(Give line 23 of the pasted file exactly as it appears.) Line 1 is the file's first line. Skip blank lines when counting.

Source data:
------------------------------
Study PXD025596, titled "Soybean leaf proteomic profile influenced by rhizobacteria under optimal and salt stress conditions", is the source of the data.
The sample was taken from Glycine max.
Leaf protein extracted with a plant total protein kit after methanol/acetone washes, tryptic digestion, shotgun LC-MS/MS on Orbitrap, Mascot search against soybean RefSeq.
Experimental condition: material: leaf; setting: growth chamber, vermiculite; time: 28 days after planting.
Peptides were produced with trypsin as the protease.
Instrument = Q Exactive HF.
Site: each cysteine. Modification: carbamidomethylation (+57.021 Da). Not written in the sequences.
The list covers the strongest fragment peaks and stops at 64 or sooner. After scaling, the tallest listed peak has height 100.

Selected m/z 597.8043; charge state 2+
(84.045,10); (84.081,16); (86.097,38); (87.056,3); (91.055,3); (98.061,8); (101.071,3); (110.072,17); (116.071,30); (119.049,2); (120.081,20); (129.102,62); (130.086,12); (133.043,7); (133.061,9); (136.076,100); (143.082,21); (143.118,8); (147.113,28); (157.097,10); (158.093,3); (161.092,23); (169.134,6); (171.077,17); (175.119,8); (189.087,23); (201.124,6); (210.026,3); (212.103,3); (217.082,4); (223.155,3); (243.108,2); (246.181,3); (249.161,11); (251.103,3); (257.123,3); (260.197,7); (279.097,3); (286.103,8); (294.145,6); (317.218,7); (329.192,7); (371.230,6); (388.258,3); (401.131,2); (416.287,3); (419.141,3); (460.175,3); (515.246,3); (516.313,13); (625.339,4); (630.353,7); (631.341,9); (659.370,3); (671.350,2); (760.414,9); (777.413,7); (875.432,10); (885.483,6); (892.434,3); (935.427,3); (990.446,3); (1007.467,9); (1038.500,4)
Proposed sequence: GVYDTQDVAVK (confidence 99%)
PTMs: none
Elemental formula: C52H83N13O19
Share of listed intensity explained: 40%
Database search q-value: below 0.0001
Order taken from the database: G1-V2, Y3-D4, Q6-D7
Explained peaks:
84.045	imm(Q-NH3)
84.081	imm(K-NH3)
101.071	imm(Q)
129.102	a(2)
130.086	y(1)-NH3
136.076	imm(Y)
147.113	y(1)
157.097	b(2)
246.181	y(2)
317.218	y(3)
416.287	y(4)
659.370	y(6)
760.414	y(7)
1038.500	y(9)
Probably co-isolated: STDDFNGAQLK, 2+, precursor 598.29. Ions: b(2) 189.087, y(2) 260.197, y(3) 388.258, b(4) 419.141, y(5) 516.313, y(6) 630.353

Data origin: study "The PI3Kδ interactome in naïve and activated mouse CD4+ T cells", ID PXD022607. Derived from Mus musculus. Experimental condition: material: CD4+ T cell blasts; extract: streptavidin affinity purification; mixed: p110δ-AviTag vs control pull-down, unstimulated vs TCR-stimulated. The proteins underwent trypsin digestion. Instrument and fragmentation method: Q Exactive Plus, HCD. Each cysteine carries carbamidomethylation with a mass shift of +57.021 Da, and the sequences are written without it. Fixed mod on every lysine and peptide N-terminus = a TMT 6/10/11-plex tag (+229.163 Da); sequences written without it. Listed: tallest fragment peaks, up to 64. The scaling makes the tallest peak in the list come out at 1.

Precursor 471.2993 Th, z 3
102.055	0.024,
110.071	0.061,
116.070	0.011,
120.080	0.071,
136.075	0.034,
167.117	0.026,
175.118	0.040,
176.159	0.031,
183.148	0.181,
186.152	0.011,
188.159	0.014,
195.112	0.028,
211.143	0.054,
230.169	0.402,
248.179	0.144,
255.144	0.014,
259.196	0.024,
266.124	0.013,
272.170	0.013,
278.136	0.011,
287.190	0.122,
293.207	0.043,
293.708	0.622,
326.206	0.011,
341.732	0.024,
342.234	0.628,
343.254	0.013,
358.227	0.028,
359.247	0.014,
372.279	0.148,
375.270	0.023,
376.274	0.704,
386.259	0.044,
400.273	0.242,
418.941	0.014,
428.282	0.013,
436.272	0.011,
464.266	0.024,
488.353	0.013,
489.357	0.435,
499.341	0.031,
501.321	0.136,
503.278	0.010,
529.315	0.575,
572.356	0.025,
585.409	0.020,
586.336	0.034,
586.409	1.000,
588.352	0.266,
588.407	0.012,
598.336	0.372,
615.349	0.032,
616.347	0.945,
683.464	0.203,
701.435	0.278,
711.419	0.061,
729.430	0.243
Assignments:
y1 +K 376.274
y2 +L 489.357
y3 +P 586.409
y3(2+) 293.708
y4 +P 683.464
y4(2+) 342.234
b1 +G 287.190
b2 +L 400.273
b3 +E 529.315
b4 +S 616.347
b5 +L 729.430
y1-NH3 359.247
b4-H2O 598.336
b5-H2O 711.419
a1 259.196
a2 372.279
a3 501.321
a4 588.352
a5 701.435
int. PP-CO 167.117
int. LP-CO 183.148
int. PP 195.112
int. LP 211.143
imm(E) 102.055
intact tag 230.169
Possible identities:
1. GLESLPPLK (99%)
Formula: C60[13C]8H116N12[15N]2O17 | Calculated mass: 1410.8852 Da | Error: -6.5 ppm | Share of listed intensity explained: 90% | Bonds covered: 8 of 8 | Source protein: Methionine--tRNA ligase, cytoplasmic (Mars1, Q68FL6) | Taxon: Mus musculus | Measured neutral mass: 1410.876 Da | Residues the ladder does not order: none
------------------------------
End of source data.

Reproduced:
136.076	imm(Y)